173 Keith bullet with Unique in 38 Spec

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happyhunter

Bearcat
Joined
Jul 21, 2004
Messages
7
I want to try the Keith bullet out in my airweight J frame just to see what it can do for accuracy. So I was looking for starting and max loads for it. Since it is an aluminum frame I wanted to stay away from +P loads.

Elmer said to use 5.0 gr of Unique. My Alliant Reloaders' Guide says 4.3 gr is Max for a 158 LSWC for standard pressure and to use a max of 4.5 gr for +P pressure levels.

So, Alliant says less powder for a lighter bullet. I am concerned that 5.0 under a 173 could really be over pressure. If I back Elmers load down 10% I am still above what Alliant says for a lighter bullet.

I guess this prompts that age old question of is modern Unique different from old Unique. Maybe we have better measuring systems now than back then. Whatever. Does anyone have modern load data for this bullet?

Happy New Year!!
Thanks,
Happy Hunter
 

DuaneH

Bearcat
Joined
Apr 14, 2008
Messages
22
Location
Central Illinois
HH, I have an Alliant Reloaders Guide that I picked up at their display at the NRA convention last April. It isn't dated, but I presume it is the latest one. It lists 4.7 gr. Unique at standard pressure with a Speer 158 LSWC and 5.2 at +P.
 

Sharp Shooter

Single-Sixer
Joined
Nov 24, 2005
Messages
110
Location
MCCammon,Idaho,USA
I'm putting 4.6 grs. of Unique and using standard small pistol primers behind Lyman's 358429 - 168 grain "Keith" style SWCs. It averages 823fps from my 4" Smith 38 Special. It's accurate and a pretty good all-around 38 Special load IMO.
I don't have anything written down where I tested that load in either my wife's or my 2" snubbies, so I must not have. What I do have written down is that I tested 4.7 grs. of Unique behind that bullet in my 4" Smith and was seeing a few sticky cases when I went to extract them, even though as others have said, Lyman lists 5.0 grs. of Unique as maximum. That's why I settled on the 4.6 grs. of Unique load - I figure that's hot enough in MY revolver.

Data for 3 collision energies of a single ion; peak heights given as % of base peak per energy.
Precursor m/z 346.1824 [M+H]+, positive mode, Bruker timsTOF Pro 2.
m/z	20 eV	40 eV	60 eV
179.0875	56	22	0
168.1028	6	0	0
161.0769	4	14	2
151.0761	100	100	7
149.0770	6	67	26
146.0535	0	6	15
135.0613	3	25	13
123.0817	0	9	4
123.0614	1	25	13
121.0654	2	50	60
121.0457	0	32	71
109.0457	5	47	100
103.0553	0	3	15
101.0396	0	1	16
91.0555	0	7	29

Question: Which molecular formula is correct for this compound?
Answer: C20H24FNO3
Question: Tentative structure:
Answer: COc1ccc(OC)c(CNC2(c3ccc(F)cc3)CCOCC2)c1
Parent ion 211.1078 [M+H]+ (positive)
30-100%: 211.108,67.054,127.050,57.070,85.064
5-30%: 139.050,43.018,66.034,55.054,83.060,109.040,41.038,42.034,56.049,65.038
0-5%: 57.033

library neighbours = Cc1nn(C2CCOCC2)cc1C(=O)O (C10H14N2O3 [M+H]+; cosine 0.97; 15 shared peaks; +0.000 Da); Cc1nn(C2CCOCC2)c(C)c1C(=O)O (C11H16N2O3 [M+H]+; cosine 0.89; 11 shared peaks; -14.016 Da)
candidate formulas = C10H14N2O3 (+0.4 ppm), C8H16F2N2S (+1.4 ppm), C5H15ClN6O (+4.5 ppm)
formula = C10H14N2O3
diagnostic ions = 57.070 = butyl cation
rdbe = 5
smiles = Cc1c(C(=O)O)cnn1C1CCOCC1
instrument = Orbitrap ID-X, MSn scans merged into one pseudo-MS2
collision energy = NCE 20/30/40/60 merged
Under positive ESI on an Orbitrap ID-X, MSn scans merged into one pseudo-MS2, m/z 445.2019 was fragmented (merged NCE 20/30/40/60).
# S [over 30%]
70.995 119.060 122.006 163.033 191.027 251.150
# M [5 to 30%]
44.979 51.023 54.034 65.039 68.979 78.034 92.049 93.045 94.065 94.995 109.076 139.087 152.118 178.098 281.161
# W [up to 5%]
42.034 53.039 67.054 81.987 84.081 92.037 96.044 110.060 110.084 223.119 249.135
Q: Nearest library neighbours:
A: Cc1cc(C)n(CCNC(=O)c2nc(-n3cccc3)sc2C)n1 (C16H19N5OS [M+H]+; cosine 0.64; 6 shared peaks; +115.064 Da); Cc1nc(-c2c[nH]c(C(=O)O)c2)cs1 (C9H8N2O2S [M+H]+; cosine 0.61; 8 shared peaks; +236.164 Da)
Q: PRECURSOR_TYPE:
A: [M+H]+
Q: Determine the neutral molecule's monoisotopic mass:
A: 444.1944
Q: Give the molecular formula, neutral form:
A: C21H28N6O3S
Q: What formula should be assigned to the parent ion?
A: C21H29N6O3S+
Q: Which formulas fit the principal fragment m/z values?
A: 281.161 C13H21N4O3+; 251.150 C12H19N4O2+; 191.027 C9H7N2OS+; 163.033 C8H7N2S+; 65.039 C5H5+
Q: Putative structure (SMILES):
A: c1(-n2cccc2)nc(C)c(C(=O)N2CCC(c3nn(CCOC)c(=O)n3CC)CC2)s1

happyhunter

Bearcat
Joined
Jul 21, 2004
Messages
7
My Alliant booklet is dated 2004. My Hornady book from the 1980s says numbers closer to what you guys are saying. I am beginning to think my Alliant book is a typo.

What bullet is listed in the Lyman book? Is it a jacketed or lead?

Thanks for the input.
 

Sharp Shooter

Single-Sixer
Joined
Nov 24, 2005
Messages
110
Location
MCCammon,Idaho,USA
The Lyman 358429 bullet listed in my Lyman manuals is a Keith style, cast lead-alloy, SWC. I used to cast my own out of Linotype metal before I became a lazy old man. Now I just buy 357-168 cast bullets from Leadheads Bullets out of St. John, Kansas. Leadheads 357-168 bullets aren't exactly the same as my own cast Lyman 358429s, but they're close, and they come already sized and lubed - another plus for a lazy old man. They're pretty hard too. I haven't had any leading problems with the Leadheads 357-168 bullets, but as I said in my previous post, I'm pushing them close to maximum in my revolver. For lighter, lower pressure plinking loads I use those swaged lead SWCs from Speer. The Speer swaged lead bullets are easier to come by around these parts and they cost about the same when you add in the shipping for bullets coming clear from Kansas.
 

COFFEE POT

Bearcat
Joined
Mar 16, 2003
Messages
54
Location
Prescott, Arizona